The poverty rate in rural America has always been higher than in the cities. But the gap is now the smallest it's been in over half a century.
The gap between rural and urban poverty rates in 2010 was the smallest since the late 1950s, according to a new report from the Economic Research Service.
The federal government has been measuring poverty in urban and rural places since the 1960s, and from the beginning rural America has had higher levels of poverty than the cities.
Between 2009 and 2010, however, the gap between rural and urban poverty narrowed significantly, as rural rates remained unchanged and urban poverty rates rose, according to a new report from the ERS, a division of the U.S. Department of Agriculture. (This report is based on new data from the Census. Non-metro counties are considered rural; metro counties are urban.)
Rural poverty rates remained relatively unchanged from 2009, when the rural rate was 16.5%, to the 2010 rate of 16.6%. Urban poverty, however, increased from 13.9% in 2009 to 14.9% in 2010.
As a result, the gap between rural and urban poverty decreased, as the chart above shows. The 1.6 percentage point gap between rural and urban poverty rates in 2010 is the only the second time since 1959 that the gap has dropped under two percentage points. The only other time this happened was in 1994, when the gap was 1.8 points.
Where You Live Matters
Poverty rates vary dramatically by region, as the chart below shows. The rural and urban rates are most alike in the Northeast and Midwest (where they are also the lowest). In fact, metro rates were higher than rural rates in the Midwest.
The gap has historically been highest in the South, and that remained true in 2010. The gap between rural and urban poverty in the South was 3.4 points in 2010, but that was down 2.1 points from 2009. An estimated 42.4% of the nation’s rural population lives in the South.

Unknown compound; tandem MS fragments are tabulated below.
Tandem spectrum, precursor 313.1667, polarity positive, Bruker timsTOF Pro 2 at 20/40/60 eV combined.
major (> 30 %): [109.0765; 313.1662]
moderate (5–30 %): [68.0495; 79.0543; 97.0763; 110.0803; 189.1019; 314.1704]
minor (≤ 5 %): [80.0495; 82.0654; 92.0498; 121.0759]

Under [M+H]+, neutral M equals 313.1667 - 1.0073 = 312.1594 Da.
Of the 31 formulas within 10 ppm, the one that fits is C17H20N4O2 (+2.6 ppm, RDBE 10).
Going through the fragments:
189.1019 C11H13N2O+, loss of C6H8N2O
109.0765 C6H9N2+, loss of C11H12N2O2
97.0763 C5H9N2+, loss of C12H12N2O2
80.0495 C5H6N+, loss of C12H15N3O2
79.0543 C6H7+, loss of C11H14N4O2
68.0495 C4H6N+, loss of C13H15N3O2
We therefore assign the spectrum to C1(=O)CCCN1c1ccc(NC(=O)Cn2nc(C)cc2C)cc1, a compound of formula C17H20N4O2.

Poverty by Race
Rural poverty was higher for all racial groups, but African Americans had the highest rates in 2010, according to the ERS’s calculations. (See the chart below.) The 32.9% poverty rate among rural Blacks remained unchanged from 2009.
Poverty rates among Hispanics was also high and, in fact, those rate rose 1.7 points from 2009 to 29.5% in 2010. Hispanics accounted for less than 3 percent of the rural population in 1990, but compose 7.4 percent of the rural population in 2010.
Poverty rates were considerably higher in female-headed households. Poverty rates for both male and female-headed households increased from 2008 to 2010. The gaps between rural and urban households in this category are particularly large.
Meanwhile, rural families with both a husband and a wife had lower rates of poverty than comparable families living in the cities.
The poverty rate for rural children has been increasing over the past several years and now stands at 24.4%. This rate has risen 2.9 percentage points since 2008. As a result, 2.8 million rural children now live in poverty compared to 2.5 million in 2008.